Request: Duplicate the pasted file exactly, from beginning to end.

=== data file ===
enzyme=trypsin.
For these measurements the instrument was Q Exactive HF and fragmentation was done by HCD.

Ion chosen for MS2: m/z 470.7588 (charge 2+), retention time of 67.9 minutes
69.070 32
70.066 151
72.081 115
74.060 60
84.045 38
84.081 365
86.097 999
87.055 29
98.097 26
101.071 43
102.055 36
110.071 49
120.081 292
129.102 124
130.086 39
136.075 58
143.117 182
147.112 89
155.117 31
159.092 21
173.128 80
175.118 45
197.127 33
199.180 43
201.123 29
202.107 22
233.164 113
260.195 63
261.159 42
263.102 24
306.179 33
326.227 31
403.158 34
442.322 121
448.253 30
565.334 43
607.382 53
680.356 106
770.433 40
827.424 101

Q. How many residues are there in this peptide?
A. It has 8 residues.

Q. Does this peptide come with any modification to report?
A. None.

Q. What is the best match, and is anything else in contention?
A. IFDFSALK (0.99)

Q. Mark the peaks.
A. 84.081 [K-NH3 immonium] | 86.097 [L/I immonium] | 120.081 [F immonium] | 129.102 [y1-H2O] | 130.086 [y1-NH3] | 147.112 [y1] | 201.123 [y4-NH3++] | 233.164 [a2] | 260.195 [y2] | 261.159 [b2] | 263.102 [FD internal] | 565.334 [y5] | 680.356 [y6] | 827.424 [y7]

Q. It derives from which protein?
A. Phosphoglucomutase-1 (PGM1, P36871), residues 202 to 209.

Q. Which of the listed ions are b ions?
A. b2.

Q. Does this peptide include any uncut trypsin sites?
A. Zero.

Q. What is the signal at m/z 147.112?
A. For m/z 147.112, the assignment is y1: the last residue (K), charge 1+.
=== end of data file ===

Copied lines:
enzyme=trypsin.
For these measurements the instrument was Q Exactive HF and fragmentation was done by HCD.

Ion chosen for MS2: m/z 470.7588 (charge 2+), retention time of 67.9 minutes
69.070 32
70.066 151
72.081 115
74.060 60
84.045 38
84.081 365
86.097 999
87.055 29
98.097 26
101.071 43
102.055 36
110.071 49
120.081 292
129.102 124
130.086 39
136.075 58
143.117 182
147.112 89
155.117 31
159.092 21
173.128 80
175.118 45
197.127 33
199.180 43
201.123 29
202.107 22
233.164 113
260.195 63
261.159 42
263.102 24
306.179 33
326.227 31
403.158 34
442.322 121
448.253 30
565.334 43
607.382 53
680.356 106
770.433 40
827.424 101

Q. How many residues are there in this peptide?
A. It has 8 residues.

Q. Does this peptide come with any modification to report?
A. None.

Q. What is the best match, and is anything else in contention?
A. IFDFSALK (0.99)

Q. Mark the peaks.
A. 84.081 [K-NH3 immonium] | 86.097 [L/I immonium] | 120.081 [F immonium] | 129.102 [y1-H2O] | 130.086 [y1-NH3] | 147.112 [y1] | 201.123 [y4-NH3++] | 233.164 [a2] | 260.195 [y2] | 261.159 [b2] | 263.102 [FD internal] | 565.334 [y5] | 680.356 [y6] | 827.424 [y7]

Q. It derives from which protein?
A. Phosphoglucomutase-1 (PGM1, P36871), residues 202 to 209.

Q. Which of the listed ions are b ions?
A. b2.

Q. Does this peptide include any uncut trypsin sites?
A. Zero.

Q. What is the signal at m/z 147.112?
A. For m/z 147.112, the assignment is y1: the last residue (K), charge 1+.